African Cochrane Indaba: Reflections from a newbie Cochranite
Solange Durão is a senior scientist at the South African Cochrane Centre (SACC), South African Medical Research Council. She is a Cochrane author and a peer reviewer for the Cochrane Developmental, Psychosocial and Learning Problems and Public Health Review Groups. Her main research interests are related to promoting evidence-based public health nutrition practices. Here, in the third and final in a series of Cochrane Blog posts from participants at the recent African Cochrane Indaba, Solange recounts her experiences as a new Cochrane contributor.
When it comes to The Cochrane Collaboration I’m the new kid on the block. It usually takes something special to go from being the outsider to feeling like a member of the group. This is my story.
I first heard about the Collaboration a few years ago when I was studying towards my Masters in Public Health. I ended up doing a systematic review for my dissertation project – a process I found really interesting and enjoyable. After this experience I wanted to do more. So, when in 2012 the opportunity to work at the South African Cochrane Centre (SACC) presented itself I jumped and, fortunately, I got the job! Soon after that I found out that we would be hosting the African Cochrane Indaba this year, where I would meet other African and international contributors and learn more about the work being conducted in Africa. How serendipitous!
The Indaba took place at the Lagoon Beach Hotel in Cape Town, from 6-8 May 2013. As a newcomer taking part in this event was a useful and interesting experience in many ways. I attended workshops where I updated my methodological knowledge and skills on conducting high-quality systematic reviews to produce good quality evidence that will help improve healthcare delivery and save lives. This will be valuable for my own review on food security. I also attended thought-provoking plenary sessions where topical issues were addressed. For example, one session was about engaging with policy makers to ensure that research synthesis findings are translated into effective healthcare policies. Another was on how best way to disseminate these findings to the various stakeholders, including the very people whose lives we wish to improve. These are crucial issues to address if we want our work to have an impact in the “real world”!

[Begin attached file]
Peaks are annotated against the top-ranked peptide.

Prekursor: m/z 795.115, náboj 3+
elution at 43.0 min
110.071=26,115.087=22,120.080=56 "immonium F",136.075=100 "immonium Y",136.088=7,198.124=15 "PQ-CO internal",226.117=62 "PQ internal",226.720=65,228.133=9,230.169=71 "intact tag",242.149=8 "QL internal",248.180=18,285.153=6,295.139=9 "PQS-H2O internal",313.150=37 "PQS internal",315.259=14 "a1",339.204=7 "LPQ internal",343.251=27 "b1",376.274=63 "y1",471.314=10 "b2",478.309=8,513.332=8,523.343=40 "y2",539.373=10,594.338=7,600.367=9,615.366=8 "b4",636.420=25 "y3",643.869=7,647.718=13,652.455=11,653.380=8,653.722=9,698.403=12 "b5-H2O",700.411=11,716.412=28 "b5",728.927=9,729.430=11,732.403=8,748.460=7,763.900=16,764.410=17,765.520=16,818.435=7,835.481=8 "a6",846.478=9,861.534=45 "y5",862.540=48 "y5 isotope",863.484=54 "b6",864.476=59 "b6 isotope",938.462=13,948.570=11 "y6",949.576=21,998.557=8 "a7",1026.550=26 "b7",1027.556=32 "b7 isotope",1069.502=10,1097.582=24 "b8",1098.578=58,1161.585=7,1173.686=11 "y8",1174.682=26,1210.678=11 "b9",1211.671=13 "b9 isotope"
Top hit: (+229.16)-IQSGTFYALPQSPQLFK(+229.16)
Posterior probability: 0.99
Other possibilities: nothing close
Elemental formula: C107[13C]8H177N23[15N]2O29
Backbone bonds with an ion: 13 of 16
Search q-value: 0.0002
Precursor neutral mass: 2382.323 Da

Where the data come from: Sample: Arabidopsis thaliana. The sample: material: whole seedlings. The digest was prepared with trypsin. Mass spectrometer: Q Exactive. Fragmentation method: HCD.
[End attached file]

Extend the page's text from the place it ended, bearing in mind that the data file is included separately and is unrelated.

As a Mozambican now living in South Africa, I know that we as Africans need to find evidence-based solutions to the healthcare problems of our continent. I was therefore inspired to see African contributors sharing the stage with other world famous Cochranites. This highlighted the fact that there are African contributors doing great work around healthcare issues relevant to Africa.
I was also star struck as I got to meet “celebrity” authors whose work I admire, including Sir Iain Chalmers, the founder of the Collaboration.
Most of all, it was amazing to realise that I am now part of something important - a group of people who are passionate about working together to do meaningful work. I really felt like everyone’s contribution to the work of the Collaboration is highly encouraged and valued.
When the Indaba ended, I was left feeling inspired to change the world, or at least a tiny bit of it, through my work here at the SACC. I hope I manage to achieve this!
Solange Durão (firstname.lastname@example.org)
Photo (L-R): Babalwa Zani, Solange Durão, Jimmy Volmink, Iain Chalmers, Lindeka Mangesi